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Sanctioning Venezuela to Death

Earlier this month, Francisco Rodriguez and Jeffrey Sachs called for a compromise solution in Venezuela, and they warned about what U.S. sanctions could do to the country:

By commandeering Venezuela’s only lifeline to food supplies and oil field equipment, the United States has lit the fuse. By the Trump administration’s own estimates, sanctions will cost Venezuela’s economy $11 billion in lost oil revenue in the next year, which is equal to 94 percent of what the country spent last year in goods imports. The result is likely to be an economic and humanitarian catastrophe of a dimension never seen in our hemisphere [bold mine-DL].

The people of Venezuela have already suffered from years of their government’s mismanagement, corruption, and abuse, and the imposition of sanctions sharply increases the burden they are forced to bear. This will not only inflict punishment on all of them in the near term, but it will also damage the country’s economic prospects in the future. The U.S. is not only interfering in Venezuela’s internal political dispute by declaring for one side, but our government is also taking extremely destructive action to achieve its goal. The Venezuelan people are the ones being made to pay the price for their government’s wrongdoing, and our government’s meddling is practically guaranteed to intensify their suffering and worsen their plight.

Rodriguez repeated his concerns in a recent interview with Democracy Now!:

What if this strategy doesn’t work in getting Maduro out of power? Then you have a country that’s already in a very fragile humanitarian situation, and you’re imposing crippling economic sanctions, and this risks creating a famine [bold mine-DL].

Modern famines are caused by political decisions, and if there is a famine in Venezuela it will be in large part because our government decided to exacerbate a severe humanitarian crisis for political reasons. That can’t be justified, and it makes a mockery of the administration’s claims to be on the side of the people.

Francisco Toro spells out how much the sanctions are expected to cost Venezuela every month that they are in effect:

Optimistic predictions of the impact of recent US oil sanctions alone suggest the country’s food imports will drop $120 million per month [bold mine-DL], and that is from inadequate levels that already saw three in four Venezuelans lose body weight due to hunger last year. And that’s just food, not to mention medicine, other supplies, fuel, etc.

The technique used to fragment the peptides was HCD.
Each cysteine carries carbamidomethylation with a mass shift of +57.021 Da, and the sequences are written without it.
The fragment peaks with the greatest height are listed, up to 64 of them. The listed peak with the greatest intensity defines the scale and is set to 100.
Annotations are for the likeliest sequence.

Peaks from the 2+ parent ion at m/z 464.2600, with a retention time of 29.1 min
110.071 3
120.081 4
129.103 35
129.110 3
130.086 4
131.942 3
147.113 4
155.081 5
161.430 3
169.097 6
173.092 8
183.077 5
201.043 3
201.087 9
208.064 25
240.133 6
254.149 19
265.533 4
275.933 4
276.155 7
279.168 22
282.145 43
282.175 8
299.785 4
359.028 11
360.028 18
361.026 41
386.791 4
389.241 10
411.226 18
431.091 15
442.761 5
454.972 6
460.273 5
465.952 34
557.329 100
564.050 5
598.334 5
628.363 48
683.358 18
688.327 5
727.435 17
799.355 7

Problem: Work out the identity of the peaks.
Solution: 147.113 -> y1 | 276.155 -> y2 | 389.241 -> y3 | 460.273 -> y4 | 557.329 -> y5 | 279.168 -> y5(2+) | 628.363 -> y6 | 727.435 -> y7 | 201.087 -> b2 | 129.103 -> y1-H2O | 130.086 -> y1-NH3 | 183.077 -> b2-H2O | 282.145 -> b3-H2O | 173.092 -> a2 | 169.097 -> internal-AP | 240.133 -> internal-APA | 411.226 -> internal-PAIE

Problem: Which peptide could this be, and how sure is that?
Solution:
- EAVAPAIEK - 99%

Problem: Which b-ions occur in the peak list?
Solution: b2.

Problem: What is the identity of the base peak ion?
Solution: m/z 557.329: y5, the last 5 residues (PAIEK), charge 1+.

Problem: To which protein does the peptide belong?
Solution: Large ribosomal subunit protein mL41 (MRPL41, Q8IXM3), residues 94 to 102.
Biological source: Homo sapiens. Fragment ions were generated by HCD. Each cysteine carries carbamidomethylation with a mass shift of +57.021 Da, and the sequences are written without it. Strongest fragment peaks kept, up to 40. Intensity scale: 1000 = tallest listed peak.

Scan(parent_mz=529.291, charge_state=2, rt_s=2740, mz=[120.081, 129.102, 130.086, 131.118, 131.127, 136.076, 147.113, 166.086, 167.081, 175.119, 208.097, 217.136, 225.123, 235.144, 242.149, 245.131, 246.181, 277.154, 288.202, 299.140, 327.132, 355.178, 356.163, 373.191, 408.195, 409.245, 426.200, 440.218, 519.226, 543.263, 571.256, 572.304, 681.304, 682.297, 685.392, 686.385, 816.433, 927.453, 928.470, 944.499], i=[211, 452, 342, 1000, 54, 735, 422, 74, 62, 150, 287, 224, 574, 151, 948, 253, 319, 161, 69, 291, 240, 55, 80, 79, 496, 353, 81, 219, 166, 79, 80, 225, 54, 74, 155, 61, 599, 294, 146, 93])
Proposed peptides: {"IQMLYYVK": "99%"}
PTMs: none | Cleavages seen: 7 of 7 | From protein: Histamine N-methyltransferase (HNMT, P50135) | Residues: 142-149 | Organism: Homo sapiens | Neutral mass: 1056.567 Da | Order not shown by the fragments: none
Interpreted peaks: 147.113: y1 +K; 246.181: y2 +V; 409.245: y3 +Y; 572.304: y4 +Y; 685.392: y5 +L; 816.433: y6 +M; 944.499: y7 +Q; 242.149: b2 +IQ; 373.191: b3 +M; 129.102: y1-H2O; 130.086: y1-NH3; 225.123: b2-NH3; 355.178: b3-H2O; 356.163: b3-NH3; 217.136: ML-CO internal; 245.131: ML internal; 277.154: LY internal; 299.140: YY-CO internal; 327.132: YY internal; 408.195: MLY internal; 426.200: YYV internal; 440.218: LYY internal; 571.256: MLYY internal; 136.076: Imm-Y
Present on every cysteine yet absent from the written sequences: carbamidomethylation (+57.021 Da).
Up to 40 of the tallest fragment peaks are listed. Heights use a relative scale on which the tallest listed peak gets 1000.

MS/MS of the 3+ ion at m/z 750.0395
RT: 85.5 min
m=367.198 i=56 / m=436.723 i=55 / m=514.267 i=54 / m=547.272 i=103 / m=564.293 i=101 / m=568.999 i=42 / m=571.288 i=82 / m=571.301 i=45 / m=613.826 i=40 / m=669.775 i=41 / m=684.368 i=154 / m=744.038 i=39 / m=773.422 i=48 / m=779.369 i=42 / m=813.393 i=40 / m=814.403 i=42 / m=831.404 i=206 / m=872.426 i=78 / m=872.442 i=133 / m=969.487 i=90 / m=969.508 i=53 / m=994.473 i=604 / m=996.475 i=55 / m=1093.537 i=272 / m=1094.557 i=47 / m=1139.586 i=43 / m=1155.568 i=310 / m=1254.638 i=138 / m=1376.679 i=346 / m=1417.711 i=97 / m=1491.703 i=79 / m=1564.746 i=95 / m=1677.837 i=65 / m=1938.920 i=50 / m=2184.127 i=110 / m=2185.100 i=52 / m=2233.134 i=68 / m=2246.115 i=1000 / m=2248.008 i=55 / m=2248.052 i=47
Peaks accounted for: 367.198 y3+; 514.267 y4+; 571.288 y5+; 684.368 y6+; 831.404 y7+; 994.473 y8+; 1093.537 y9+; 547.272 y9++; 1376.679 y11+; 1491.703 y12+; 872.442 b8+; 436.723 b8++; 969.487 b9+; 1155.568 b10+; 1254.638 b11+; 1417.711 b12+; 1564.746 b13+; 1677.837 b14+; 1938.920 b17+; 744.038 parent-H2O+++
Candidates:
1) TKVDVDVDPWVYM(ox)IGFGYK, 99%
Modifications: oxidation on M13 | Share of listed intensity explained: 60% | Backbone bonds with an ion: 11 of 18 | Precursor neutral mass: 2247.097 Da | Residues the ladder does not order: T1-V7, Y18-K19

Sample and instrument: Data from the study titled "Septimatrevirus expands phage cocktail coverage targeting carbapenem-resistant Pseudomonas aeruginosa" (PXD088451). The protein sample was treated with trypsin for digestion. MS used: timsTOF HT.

There isn’t nearly enough humanitarian aid to make up for the shortfall created by the sanctions, and the dangerous decision to politicize aid deliveries makes it even less likely that the people will receive the aid they need. Toro concludes:

The basic message here is that aid-as-politics turns out to be incompatible with aid-as-aid in the Venezuelan context. If Guaidó’s strategy pans out and delivers a knockout blow to the Maduro regime in the near future, paving the way for large-scale relief efforts under a new government, it will be hailed as a masterstroke. But if it fails and the Maduro clique manages to entrench itself in power, it could be remembered as the prelude to a catastrophe on a scale that the western hemisphere hasn’t seen in decades [bold mine-DL].

What is clear is that the Venezuelan opposition – alongside powerful allies in the United States, Colombia, Brazil, and Europe – has chosen an exceptionally risky approach without a credible Plan B. For Venezuelans’ sake, we can only hope it works.

If it doesn’t work, the Venezuelan people will have been made to suffer even more for no good reason. The U.S. should have no part in making things worse for the civilian population there or anywhere else, and for that reason the administration should immediately lift the sanctions it has imposed.

about the author

Daniel Larison is a senior editor at TAC, where he also keeps a solo blog. He has been published in the New York Times Book Review, Dallas Morning News, World Politics Review, Politico Magazine, Orthodox Life, Front Porch Republic, The American Scene, and Culture11, and was a columnist for The Week. He holds a PhD in history from the University of Chicago, and resides in Lancaster, PA. Follow him on Twitter.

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